Israel is divided. Over time, many kings rule over the Israelites, and most of them are unfaithful. Jerusalem is destroyed by the Babylonians
JUST as Jehovah had foretold, Israel was divided after Solomon defected from pure worship. His son and successor, Rehoboam, was harsh. In response, ten of Israel’s tribes revolted and formed the northern kingdom of Israel. Two tribes remained loyal to the king on David’s throne in Jerusalem, forming the southern kingdom of Judah.
Both kingdoms had a tumultuous history, largely on account of faithless and disobedient kings. Israel fared even worse than Judah, for its kings promoted false worship from the start. Despite the powerful works of such prophets as Elijah and Elisha—both of whom even resurrected the dead—Israel kept reverting to a wicked course. Finally, God allowed the northern kingdom to be destroyed by Assyria.
Judah lasted a little more than a century longer than Israel, but it too faced divine punishment. Only a few Judean kings responded to the warnings of God’s prophets and tried to lead the nation back to Jehovah. King Josiah, for example, began to cleanse Judah of false worship and restored Jehovah’s temple. When an original copy of God’s Law given through Moses was found, Josiah was deeply moved and therefore intensified his campaign of reform.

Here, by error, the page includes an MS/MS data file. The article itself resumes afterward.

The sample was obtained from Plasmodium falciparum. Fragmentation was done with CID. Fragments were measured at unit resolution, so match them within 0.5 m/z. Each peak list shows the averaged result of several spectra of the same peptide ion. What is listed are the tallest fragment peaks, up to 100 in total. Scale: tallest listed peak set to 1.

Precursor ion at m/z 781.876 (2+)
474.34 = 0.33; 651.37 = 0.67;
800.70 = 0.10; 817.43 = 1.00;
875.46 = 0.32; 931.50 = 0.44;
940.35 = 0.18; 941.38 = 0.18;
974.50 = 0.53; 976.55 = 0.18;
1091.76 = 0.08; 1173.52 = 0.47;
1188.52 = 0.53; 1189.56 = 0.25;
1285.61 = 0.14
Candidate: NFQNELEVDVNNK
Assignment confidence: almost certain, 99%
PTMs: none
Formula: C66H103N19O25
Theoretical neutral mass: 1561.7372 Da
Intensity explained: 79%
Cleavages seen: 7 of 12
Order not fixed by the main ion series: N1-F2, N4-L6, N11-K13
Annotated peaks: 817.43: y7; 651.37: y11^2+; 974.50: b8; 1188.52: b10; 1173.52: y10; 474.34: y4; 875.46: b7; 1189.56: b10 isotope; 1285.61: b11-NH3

Sadly, though, Josiah’s successors did not follow that king’s good example. Jehovah thus allowed the nation of Babylon to conquer Judah, destroying Jerusalem and its temple. The survivors were taken into exile in Babylon. God foretold that the exile would last 70 years. Judah lay desolate for all that time—until, as promised, the nation was allowed to return to its own soil.
However, no more kings in David’s line would rule until the reign of the promised Deliverer, the foretold Messiah. Most of the kings who had sat on David’s throne in Jerusalem proved that imperfect humans are not qualified to rule. Only the Messiah would be truly qualified. Jehovah thus said to the last of those Davidic kings: “Lift off the crown. . . . It will certainly become no one’s until he comes who has the legal right, and I must give it to him.”—Ezekiel 21:26, 27.